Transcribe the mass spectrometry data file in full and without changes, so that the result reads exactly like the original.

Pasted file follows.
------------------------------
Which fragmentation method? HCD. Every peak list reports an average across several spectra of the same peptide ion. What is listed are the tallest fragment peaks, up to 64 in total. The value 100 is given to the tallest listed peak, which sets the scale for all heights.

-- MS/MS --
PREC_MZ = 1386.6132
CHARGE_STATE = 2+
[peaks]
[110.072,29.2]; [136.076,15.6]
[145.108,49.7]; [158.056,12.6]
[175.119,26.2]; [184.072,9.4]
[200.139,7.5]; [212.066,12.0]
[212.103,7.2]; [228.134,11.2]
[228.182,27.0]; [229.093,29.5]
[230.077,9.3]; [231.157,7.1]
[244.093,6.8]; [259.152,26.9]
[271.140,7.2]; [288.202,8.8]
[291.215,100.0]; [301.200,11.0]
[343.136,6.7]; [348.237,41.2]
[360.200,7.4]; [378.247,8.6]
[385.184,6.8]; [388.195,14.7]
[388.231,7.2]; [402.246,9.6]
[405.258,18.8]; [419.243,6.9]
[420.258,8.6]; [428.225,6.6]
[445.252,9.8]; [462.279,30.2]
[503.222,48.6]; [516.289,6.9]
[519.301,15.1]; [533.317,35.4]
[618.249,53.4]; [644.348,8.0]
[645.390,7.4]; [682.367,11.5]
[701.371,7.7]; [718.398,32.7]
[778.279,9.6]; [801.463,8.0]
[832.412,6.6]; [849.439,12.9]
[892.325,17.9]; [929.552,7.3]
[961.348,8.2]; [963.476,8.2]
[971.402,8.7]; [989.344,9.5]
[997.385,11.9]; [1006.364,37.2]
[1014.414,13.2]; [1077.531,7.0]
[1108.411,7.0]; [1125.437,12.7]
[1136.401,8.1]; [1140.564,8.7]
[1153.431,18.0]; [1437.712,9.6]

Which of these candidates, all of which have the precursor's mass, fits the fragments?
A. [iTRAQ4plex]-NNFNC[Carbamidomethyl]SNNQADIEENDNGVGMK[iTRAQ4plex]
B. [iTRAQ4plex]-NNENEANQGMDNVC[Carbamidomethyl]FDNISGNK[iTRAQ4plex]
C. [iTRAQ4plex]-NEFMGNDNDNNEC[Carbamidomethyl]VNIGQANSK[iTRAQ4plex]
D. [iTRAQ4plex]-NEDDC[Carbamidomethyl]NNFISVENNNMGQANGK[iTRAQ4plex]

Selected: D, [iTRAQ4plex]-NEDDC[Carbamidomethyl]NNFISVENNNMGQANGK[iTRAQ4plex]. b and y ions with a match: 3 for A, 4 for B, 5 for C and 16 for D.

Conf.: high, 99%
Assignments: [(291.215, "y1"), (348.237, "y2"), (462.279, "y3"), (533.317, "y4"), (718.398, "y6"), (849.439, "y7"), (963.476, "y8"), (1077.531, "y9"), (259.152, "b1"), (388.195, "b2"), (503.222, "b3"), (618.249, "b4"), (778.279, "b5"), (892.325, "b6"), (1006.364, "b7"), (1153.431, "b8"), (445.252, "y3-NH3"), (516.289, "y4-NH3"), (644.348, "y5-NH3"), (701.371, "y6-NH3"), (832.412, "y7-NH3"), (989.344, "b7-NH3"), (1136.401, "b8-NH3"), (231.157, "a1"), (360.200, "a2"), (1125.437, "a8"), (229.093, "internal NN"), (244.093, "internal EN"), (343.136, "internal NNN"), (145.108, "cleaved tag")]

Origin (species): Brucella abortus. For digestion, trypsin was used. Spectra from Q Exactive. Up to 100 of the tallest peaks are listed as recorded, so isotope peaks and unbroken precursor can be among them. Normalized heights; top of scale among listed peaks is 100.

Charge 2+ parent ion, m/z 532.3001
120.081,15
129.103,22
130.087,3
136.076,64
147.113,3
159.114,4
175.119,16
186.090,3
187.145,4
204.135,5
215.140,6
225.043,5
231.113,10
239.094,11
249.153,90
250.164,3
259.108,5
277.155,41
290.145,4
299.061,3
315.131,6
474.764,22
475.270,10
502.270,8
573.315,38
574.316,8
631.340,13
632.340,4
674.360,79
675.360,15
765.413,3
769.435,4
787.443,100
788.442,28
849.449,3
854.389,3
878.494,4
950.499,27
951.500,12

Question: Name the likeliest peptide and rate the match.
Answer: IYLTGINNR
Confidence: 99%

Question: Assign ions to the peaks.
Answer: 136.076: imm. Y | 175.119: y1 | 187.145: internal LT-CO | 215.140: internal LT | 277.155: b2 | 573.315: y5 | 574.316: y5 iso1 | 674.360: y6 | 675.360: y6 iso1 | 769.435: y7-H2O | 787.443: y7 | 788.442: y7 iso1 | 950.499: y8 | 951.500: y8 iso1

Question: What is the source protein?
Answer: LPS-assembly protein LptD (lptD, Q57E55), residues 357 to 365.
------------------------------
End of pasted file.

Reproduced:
Which fragmentation method? HCD. Every peak list reports an average across several spectra of the same peptide ion. What is listed are the tallest fragment peaks, up to 64 in total. The value 100 is given to the tallest listed peak, which sets the scale for all heights.

-- MS/MS --
PREC_MZ = 1386.6132
CHARGE_STATE = 2+
[peaks]
[110.072,29.2]; [136.076,15.6]
[145.108,49.7]; [158.056,12.6]
[175.119,26.2]; [184.072,9.4]
[200.139,7.5]; [212.066,12.0]
[212.103,7.2]; [228.134,11.2]
[228.182,27.0]; [229.093,29.5]
[230.077,9.3]; [231.157,7.1]
[244.093,6.8]; [259.152,26.9]
[271.140,7.2]; [288.202,8.8]
[291.215,100.0]; [301.200,11.0]
[343.136,6.7]; [348.237,41.2]
[360.200,7.4]; [378.247,8.6]
[385.184,6.8]; [388.195,14.7]
[388.231,7.2]; [402.246,9.6]
[405.258,18.8]; [419.243,6.9]
[420.258,8.6]; [428.225,6.6]
[445.252,9.8]; [462.279,30.2]
[503.222,48.6]; [516.289,6.9]
[519.301,15.1]; [533.317,35.4]
[618.249,53.4]; [644.348,8.0]
[645.390,7.4]; [682.367,11.5]
[701.371,7.7]; [718.398,32.7]
[778.279,9.6]; [801.463,8.0]
[832.412,6.6]; [849.439,12.9]
[892.325,17.9]; [929.552,7.3]
[961.348,8.2]; [963.476,8.2]
[971.402,8.7]; [989.344,9.5]
[997.385,11.9]; [1006.364,37.2]
[1014.414,13.2]; [1077.531,7.0]
[1108.411,7.0]; [1125.437,12.7]
[1136.401,8.1]; [1140.564,8.7]
[1153.431,18.0]; [1437.712,9.6]

Which of these candidates, all of which have the precursor's mass, fits the fragments?
A. [iTRAQ4plex]-NNFNC[Carbamidomethyl]SNNQADIEENDNGVGMK[iTRAQ4plex]
B. [iTRAQ4plex]-NNENEANQGMDNVC[Carbamidomethyl]FDNISGNK[iTRAQ4plex]
C. [iTRAQ4plex]-NEFMGNDNDNNEC[Carbamidomethyl]VNIGQANSK[iTRAQ4plex]
D. [iTRAQ4plex]-NEDDC[Carbamidomethyl]NNFISVENNNMGQANGK[iTRAQ4plex]

Selected: D, [iTRAQ4plex]-NEDDC[Carbamidomethyl]NNFISVENNNMGQANGK[iTRAQ4plex]. b and y ions with a match: 3 for A, 4 for B, 5 for C and 16 for D.

Conf.: high, 99%
Assignments: [(291.215, "y1"), (348.237, "y2"), (462.279, "y3"), (533.317, "y4"), (718.398, "y6"), (849.439, "y7"), (963.476, "y8"), (1077.531, "y9"), (259.152, "b1"), (388.195, "b2"), (503.222, "b3"), (618.249, "b4"), (778.279, "b5"), (892.325, "b6"), (1006.364, "b7"), (1153.431, "b8"), (445.252, "y3-NH3"), (516.289, "y4-NH3"), (644.348, "y5-NH3"), (701.371, "y6-NH3"), (832.412, "y7-NH3"), (989.344, "b7-NH3"), (1136.401, "b8-NH3"), (231.157, "a1"), (360.200, "a2"), (1125.437, "a8"), (229.093, "internal NN"), (244.093, "internal EN"), (343.136, "internal NNN"), (145.108, "cleaved tag")]

Origin (species): Brucella abortus. For digestion, trypsin was used. Spectra from Q Exactive. Up to 100 of the tallest peaks are listed as recorded, so isotope peaks and unbroken precursor can be among them. Normalized heights; top of scale among listed peaks is 100.

Charge 2+ parent ion, m/z 532.3001
120.081,15
129.103,22
130.087,3
136.076,64
147.113,3
159.114,4
175.119,16
186.090,3
187.145,4
204.135,5
215.140,6
225.043,5
231.113,10
239.094,11
249.153,90
250.164,3
259.108,5
277.155,41
290.145,4
299.061,3
315.131,6
474.764,22
475.270,10
502.270,8
573.315,38
574.316,8
631.340,13
632.340,4
674.360,79
675.360,15
765.413,3
769.435,4
787.443,100
788.442,28
849.449,3
854.389,3
878.494,4
950.499,27
951.500,12

Question: Name the likeliest peptide and rate the match.
Answer: IYLTGINNR
Confidence: 99%

Question: Assign ions to the peaks.
Answer: 136.076: imm. Y | 175.119: y1 | 187.145: internal LT-CO | 215.140: internal LT | 277.155: b2 | 573.315: y5 | 574.316: y5 iso1 | 674.360: y6 | 675.360: y6 iso1 | 769.435: y7-H2O | 787.443: y7 | 788.442: y7 iso1 | 950.499: y8 | 951.500: y8 iso1

Question: What is the source protein?
Answer: LPS-assembly protein LptD (lptD, Q57E55), residues 357 to 365.